For years I’ve been an advertising copywriter – writing the words for newspaper, radio and TV ads, posters and leaflets – but I’d never written anything more creative.
What changed that was the actor Richard Armitage. He didn’t actually sit me down and make me write something, but after seeing him in a cravat in the BBC’s adaptation of Mrs Gaskell’s ‘North and South’ I googled him (as you do), and that led me to a website. There, alongside the chat about Richard, was something called fan fiction.
Fan fiction, for those who have never heard of it (and I certainly hadn’t and might have thought ‘anorak’ if I had) takes existing characters from a book, film, TV show or play and uses them as a basis for a new story that can go in any direction. My understanding is that there is never any intention to publish the work or make money from it - it’s purely for the entertainment of other fans, hence the name.
That was it…
As I read these fan fictions, something clicked over in my brain and I had the urge to write my own. Off I went and what came out was a romance featuring Armitage’s take on Guy of Gisborne. As I wrote, I found my style – humour, intense emotion and plenty of plot twists.
I picked up a lot of readers and lovely feedback and real life began to seem like an irritation – something to be got through before I could get back to the writing. When someone suggested I try a contemporary romance, I thought ‘why not?’ Particularly as six other members of the site had gone on to write their own original works of fiction and be published.
The result was the book that started off being called ‘Mr Wolfe and the Singing Knickers’ and ended up as ‘Who’s Afraid of Mr Wolfe?’. This time it was all my own story, albeit with an affectionate nod towards John Thornton (North and South), Guy of Gisborne and Armitage himself in Jack Wolfe.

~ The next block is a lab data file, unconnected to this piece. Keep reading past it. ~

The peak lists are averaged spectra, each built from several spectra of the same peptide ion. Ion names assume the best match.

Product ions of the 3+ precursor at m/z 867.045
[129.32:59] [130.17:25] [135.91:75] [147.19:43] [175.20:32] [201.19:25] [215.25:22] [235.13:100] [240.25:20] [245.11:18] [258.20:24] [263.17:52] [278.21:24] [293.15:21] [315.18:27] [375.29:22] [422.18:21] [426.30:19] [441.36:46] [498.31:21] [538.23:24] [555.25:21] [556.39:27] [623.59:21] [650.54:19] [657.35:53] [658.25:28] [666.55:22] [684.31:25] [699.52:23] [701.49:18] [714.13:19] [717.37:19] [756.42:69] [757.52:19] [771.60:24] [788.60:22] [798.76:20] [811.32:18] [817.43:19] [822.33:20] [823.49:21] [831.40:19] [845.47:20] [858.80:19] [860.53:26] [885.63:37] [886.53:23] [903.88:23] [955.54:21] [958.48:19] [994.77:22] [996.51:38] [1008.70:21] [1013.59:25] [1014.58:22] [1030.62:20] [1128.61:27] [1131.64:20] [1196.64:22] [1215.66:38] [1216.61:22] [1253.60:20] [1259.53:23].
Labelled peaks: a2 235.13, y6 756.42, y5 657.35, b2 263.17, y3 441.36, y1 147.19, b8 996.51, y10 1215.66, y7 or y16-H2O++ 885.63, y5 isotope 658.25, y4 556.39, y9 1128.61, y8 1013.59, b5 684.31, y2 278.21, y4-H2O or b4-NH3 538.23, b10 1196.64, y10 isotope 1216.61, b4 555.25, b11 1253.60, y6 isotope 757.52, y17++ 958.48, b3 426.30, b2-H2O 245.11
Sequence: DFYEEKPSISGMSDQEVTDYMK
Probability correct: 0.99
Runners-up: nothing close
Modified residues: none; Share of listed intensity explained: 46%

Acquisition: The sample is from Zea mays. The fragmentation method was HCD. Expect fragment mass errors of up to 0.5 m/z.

The route to publication
How did I find an agent? From ‘The Writers’ and Artists’ Yearbook’. I picked out the smaller, more informal organisations who represented romance writers. One large glass of red wine later, I emailed out the first three chapters and synopsis and was fairly stunned, within the same week, to be asked to send the full book to Broo Doherty of Wade Doherty. Within another few days, Broo offered to be my agent and I tried to wait at least a millisecond before screaming ‘Yesssssss.’
Then, after working with Broo to get the book into the best possible shape to send out to suitable publishers, I had to learn patience. Twelve months rolled by along with at least eleven rejections – and I’d be lying if I said that I never had days when I doubted myself and my writing. Looking back though, and listening to other people’s stories, I realise I had an easy time of it.
Finally, in November 2009, Quercus offered me a two book deal.
I got the news while I was stirring some pasta sauce and I remember leaping around the kitchen with my daughters whooping and hollering.
Inside I still am.
Hazel Osmond is the author of 'Who's Afraid of Mr Wolfe' (http://bookwormink.co.uk/2/post/2012/03/review-whos-afraid-of-mr-wolfe-by-hazel-osmond.html) and 'The First Time I Saw Your Face', both published by Quercus Books.